Theater Operator Sues Insurers That Denied It Coronavirus Payments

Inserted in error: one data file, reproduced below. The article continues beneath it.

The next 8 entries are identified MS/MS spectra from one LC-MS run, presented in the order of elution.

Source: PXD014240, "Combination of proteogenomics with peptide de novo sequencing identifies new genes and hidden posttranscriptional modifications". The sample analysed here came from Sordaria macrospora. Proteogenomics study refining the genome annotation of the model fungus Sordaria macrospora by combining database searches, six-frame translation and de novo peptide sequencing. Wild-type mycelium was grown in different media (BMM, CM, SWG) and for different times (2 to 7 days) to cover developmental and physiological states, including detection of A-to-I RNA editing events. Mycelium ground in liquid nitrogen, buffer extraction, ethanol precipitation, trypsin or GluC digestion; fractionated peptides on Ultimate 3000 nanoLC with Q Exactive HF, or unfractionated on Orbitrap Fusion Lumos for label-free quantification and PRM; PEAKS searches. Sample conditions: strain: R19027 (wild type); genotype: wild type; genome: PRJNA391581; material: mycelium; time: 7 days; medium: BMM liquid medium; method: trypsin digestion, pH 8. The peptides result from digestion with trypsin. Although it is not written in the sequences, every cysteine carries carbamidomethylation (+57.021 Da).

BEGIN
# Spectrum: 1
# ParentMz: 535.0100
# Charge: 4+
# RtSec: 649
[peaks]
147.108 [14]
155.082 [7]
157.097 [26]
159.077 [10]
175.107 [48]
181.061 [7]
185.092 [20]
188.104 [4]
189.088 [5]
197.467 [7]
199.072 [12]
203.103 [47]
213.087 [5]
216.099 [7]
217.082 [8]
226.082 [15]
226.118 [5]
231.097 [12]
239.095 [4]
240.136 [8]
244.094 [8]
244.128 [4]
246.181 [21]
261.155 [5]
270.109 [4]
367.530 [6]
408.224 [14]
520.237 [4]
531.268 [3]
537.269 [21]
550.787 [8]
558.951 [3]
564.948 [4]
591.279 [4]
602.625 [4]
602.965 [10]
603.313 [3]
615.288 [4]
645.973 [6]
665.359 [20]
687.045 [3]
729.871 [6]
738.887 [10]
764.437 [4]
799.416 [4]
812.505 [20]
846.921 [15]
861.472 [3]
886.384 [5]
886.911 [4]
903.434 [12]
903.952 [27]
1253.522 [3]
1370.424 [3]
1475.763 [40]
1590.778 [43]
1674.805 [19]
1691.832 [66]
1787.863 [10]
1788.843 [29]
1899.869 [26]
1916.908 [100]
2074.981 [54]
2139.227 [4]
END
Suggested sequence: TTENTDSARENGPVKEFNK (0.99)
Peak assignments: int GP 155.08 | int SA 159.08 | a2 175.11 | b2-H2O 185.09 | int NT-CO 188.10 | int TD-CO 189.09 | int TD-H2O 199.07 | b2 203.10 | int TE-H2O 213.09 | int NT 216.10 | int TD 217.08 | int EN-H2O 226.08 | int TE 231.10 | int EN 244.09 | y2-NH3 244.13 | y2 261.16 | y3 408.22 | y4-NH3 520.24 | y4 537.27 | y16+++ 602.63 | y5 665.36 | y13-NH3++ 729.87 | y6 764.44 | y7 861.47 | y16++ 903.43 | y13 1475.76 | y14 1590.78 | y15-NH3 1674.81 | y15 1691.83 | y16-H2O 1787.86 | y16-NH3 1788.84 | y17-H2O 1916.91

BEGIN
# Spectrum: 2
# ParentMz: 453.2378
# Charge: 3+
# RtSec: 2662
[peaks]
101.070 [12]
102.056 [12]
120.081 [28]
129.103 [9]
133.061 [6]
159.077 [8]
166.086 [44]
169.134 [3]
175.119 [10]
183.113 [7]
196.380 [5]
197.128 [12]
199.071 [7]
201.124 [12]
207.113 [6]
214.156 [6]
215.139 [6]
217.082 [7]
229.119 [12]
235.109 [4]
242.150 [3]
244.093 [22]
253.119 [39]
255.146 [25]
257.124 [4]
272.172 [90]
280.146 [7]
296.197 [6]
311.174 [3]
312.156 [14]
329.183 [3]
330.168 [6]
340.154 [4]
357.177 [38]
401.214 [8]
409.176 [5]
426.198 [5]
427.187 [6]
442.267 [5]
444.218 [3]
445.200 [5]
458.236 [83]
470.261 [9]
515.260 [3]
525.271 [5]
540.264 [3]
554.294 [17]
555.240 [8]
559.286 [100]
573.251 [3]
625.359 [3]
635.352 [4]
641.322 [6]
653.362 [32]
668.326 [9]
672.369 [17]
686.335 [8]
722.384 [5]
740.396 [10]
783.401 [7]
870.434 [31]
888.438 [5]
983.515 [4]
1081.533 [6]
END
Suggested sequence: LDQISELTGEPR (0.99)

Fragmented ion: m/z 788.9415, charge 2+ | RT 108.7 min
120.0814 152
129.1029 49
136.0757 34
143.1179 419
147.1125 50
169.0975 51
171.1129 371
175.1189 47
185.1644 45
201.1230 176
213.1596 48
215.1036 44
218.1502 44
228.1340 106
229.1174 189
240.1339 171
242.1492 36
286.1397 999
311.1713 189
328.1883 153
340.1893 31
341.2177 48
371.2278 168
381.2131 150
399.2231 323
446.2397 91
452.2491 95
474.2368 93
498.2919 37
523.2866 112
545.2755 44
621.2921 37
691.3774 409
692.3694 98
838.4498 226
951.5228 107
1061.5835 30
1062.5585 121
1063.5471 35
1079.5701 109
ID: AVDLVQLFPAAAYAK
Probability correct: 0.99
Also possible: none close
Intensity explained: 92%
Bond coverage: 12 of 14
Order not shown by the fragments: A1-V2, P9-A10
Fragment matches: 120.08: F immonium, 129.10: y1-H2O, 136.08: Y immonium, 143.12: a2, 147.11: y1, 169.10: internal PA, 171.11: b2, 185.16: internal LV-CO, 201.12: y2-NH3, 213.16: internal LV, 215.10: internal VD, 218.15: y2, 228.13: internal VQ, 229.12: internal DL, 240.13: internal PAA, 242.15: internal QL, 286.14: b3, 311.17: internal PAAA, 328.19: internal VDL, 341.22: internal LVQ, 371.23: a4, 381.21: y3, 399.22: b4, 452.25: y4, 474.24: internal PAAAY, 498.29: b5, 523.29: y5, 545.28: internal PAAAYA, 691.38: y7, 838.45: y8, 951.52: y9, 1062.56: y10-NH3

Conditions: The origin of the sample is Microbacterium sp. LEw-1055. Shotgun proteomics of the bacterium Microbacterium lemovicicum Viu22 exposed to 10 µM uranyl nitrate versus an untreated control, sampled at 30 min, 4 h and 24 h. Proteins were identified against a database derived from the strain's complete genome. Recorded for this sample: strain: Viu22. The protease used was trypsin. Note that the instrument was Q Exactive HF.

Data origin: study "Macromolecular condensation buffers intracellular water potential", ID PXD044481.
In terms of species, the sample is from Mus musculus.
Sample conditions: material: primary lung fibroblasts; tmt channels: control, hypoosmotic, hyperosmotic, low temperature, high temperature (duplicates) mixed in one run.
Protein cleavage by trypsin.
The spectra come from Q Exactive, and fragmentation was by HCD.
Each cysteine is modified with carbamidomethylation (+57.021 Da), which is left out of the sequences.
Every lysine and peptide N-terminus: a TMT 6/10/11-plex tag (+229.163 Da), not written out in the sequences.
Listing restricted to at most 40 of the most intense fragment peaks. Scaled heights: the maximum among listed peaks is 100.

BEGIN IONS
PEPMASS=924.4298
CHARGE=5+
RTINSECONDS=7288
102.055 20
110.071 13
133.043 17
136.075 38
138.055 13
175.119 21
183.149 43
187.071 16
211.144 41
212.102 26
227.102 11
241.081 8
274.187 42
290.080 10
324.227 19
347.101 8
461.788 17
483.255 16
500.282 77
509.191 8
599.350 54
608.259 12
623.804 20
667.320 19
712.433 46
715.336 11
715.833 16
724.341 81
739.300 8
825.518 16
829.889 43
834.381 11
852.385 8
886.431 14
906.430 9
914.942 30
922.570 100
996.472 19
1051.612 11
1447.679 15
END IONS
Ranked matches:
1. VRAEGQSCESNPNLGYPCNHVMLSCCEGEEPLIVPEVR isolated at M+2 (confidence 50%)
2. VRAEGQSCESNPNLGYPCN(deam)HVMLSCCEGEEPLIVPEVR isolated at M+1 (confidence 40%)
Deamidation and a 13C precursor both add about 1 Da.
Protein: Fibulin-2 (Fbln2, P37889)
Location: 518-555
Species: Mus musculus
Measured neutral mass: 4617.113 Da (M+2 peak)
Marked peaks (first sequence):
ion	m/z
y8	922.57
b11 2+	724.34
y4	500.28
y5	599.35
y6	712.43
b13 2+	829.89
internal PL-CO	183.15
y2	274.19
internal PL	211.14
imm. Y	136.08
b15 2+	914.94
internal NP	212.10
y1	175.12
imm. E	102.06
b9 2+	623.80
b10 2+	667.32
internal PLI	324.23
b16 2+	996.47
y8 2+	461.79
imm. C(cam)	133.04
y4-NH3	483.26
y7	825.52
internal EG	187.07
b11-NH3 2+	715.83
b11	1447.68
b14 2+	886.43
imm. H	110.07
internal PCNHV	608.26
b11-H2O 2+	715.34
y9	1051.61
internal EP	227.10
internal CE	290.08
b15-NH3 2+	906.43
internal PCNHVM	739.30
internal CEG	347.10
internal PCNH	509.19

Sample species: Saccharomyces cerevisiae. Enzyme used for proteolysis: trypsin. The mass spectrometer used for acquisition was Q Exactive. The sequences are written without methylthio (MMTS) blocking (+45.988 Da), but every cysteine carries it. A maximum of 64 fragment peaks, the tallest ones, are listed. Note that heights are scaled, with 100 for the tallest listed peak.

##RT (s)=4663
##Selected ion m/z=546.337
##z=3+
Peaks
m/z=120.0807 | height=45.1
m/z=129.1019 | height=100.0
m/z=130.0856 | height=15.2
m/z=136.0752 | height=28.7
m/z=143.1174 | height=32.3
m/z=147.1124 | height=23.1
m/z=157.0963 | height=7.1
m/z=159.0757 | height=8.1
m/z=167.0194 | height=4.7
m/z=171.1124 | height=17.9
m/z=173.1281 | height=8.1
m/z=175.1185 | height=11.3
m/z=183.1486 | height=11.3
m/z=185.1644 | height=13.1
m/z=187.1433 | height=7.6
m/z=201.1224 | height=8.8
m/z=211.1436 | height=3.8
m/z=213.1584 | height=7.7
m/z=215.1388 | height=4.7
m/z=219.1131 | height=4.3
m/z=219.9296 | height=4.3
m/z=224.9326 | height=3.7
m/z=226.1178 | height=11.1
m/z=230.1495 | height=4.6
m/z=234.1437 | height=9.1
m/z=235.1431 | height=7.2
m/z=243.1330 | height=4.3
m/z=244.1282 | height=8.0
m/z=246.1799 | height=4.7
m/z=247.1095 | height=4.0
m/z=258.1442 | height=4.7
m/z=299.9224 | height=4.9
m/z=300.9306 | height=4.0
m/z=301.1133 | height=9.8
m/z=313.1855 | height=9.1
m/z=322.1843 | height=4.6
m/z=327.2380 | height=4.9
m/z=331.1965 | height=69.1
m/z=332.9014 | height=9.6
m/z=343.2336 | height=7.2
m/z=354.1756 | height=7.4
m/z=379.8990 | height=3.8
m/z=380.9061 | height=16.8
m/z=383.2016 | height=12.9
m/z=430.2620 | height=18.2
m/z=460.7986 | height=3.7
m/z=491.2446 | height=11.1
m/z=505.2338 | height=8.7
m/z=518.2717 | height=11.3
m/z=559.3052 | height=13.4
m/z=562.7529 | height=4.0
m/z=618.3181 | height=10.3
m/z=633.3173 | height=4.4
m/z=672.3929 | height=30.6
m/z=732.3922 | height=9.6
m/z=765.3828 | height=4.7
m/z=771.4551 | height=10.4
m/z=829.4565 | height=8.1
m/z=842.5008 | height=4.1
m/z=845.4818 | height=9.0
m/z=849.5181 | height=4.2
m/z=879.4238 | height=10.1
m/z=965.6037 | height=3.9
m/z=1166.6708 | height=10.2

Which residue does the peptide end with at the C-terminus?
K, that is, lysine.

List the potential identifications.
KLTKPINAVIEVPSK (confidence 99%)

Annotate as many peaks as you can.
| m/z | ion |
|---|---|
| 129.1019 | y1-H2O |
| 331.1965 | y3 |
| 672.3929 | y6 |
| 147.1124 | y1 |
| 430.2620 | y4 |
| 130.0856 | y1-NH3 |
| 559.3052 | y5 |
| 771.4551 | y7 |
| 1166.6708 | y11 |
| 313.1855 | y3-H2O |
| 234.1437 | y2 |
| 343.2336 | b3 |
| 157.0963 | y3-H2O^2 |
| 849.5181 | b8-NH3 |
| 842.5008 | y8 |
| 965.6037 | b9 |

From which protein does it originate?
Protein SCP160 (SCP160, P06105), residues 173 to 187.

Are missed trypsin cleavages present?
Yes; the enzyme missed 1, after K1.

Theater Operator Sues Insurers That Denied It Coronavirus Payments